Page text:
I Say No to Most Opportunities

I went through an ugly period of burnout. Now, I practice telling people I’ll think about it when opportunities come my way. I have a rule (which I still break often enough much to my chagrin) that I take at least 24 hours before jumping into something because in the moment, starting a new work project, signing up for a new exercise class, or saying yes to a volunteer commitment might sound fabulous. But then I actually have to follow through. Joyfully. I do want to contribute to my community, engage in meaningful work and continue to learn but I aim to pause and consider very carefully before saying yes. After all, we’re surely all familiar with the adage, “every time you say yes to one thing you are saying no to something else.”

I Know My Big Rocks

I am clear on my 3 Big Rocks or major life goals. Every decision I make ultimately leads me closer to or further from these goals, though it is not always apparent at the moment. But this is where regular Life Visioning comes in. Sitting down at a minimum of two times per year to evaluate where I am at and if I need to shift course to better align with my Big Rocks helps me live with greater confidence and peace. Consider this: when you are at the end of your days, what is it you’d like people to speak about you or how would you want your closest circle of family and friends to remember you?

I Love to Declutter

Sadly, I am the only person in my home who loves to declutter. The mere mention of decluttering children’s movies or books or toys- which none of my children have touched in eons, by the way, sends my girls up in arms. They attach such sentimental value to these things so I try to do this in layers, bit by bit. And I allow them to keep some of their favorite books or movies in their baby boxes or rooms. A tidy, decluttered environment (this does NOT include their bedrooms) helps me think and breathe more easily. I resist purchases (except for books – amazon.ca is my nemesis) in general and dislike gadgets (except I really, really love my iPhone, laptop, and treadmill!) that I have to store and maintain. I get a high from hauling bags to the local thrift shop but have also learned to respect the other people in my home; I used to throw away my husband’s things which did not go over very well, let me tell you.

I Build White Space Into My Calendar

My assumption is that meetings always run longer than planned. Interruptions will happen. We underestimate how much time and energy will be required for various work projects or how much money it will really cost to take that inexpensive trip to Montréal. So I build the room for this into my calendar (and budget). This padding allows me to catch my breath and go to the bathroom (literally, I know how many of you hold it all day), put my feet up for a bit or actually give my full attention to a child who wants to show me their drawings and tell me all about the characters they are creating. In infinite detail. Actually, this year I have not done well in this department and my youngest has let me know it in no uncertain terms. But I am adjusting course and heading into a Gap Year to afford me more of this white space I so desperately crave. Do you have enough white space in your life?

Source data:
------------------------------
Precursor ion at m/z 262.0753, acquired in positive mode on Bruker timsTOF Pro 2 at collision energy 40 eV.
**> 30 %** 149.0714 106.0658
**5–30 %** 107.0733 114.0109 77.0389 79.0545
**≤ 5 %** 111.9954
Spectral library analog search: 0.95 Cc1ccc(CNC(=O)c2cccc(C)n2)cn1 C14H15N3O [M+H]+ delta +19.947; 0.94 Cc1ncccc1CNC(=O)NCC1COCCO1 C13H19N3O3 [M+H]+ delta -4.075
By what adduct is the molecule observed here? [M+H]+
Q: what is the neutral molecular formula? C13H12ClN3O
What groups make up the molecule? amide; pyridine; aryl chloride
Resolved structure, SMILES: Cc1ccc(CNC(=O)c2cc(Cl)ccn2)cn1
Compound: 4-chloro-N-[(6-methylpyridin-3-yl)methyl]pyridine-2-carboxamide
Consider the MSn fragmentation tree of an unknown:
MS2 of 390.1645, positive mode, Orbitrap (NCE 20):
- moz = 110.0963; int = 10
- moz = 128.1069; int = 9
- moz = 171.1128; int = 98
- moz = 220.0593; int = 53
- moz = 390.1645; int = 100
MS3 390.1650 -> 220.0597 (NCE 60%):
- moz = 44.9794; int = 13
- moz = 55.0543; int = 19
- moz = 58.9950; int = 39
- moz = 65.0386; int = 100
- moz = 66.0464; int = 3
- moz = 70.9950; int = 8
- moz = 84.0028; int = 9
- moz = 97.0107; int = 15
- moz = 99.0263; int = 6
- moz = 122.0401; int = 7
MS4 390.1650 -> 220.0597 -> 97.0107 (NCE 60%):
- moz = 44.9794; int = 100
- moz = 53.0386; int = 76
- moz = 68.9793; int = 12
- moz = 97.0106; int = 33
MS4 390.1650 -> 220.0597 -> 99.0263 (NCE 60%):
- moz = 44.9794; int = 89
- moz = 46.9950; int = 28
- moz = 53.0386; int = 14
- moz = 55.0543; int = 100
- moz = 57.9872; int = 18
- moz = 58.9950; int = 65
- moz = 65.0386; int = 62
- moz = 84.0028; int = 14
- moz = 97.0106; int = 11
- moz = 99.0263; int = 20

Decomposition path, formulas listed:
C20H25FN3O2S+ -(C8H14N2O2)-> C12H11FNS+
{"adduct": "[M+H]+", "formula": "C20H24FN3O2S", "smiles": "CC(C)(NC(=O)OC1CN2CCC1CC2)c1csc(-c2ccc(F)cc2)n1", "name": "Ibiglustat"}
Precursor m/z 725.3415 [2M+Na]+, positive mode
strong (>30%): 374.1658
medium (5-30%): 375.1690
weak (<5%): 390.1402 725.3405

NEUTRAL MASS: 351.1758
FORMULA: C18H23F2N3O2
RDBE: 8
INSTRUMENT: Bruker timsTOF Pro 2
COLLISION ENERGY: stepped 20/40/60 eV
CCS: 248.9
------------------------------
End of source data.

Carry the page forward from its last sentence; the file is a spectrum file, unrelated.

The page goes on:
We Aim to Downsize and Reduce Expenses

While some families at our stage of life are renovating or building new homes, our goal is to downsize when our youngest graduates. An apartment with natural light and a little balcony will suit us fine, providing it is cute and well-kept. We have never focused on wealth acquisition and our retirement goals at this point look like trips to the farmer’s market, long walks, and a bit of travel. Slow and Simple. We both hope to continue with some manner of meaningful work (paid or unpaid) until we can no longer do so. So even though we could buy nicer furniture or dishes and my kitchen is old (yet functional), these things, beyond basic upkeep for our home, are not priorities for us. You have permission to think for yourself about the kind of life you want to lead.

What might you need to simplify?

I could chew on this topic all day and would love to hear your thoughts. I know some of my online friends are selling homes and renting or moving to cabins in the woods or diving into full-time studies again to pursue a dream. It doesn’t always look like slow and simple. Yet each of these women inspires me with their thoughtful, very purposeful, life choices.

Krista xo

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7 comments on “Simplify For a Slow & Purposeful Life

  1. I too would love to live a more simple, debt free life style. Unfortunately my family doesn’t agree with me. I had to smile reading about trying to unclutter your children’s “stuff”. My daughter would nearly hyperventilate at the mere mention of getting rid of anything when she was younger. As she has gotten a little older (13) she has gotten a little better. I’ll find a small pile of stuff she no longer wants/needs sitting in the dining room once in awhile and I’ll be quick to get it out of the house before she changes her mind! Debt free is my big dream. I would love to owe nothing to anyone! Unfortunately (again) my husband doesn’t share my vision. He is a much more outgoing, always on the move person, while I prefer quiet times and puttering in my yard and garden. We have learned to compromise somewhat by owing less, but I doubt we will ever see debt free.